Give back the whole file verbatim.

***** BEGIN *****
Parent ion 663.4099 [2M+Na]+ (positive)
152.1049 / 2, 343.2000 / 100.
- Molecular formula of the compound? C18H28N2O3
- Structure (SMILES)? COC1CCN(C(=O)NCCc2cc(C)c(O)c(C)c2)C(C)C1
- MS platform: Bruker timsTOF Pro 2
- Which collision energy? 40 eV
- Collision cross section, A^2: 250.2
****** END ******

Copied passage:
Parent ion 663.4099 [2M+Na]+ (positive)
152.1049 / 2, 343.2000 / 100.
- Molecular formula of the compound? C18H28N2O3
- Structure (SMILES)? COC1CCN(C(=O)NCCc2cc(C)c(O)c(C)c2)C(C)C1
- MS platform: Bruker timsTOF Pro 2
- Which collision energy? 40 eV
- Collision cross section, A^2: 250.2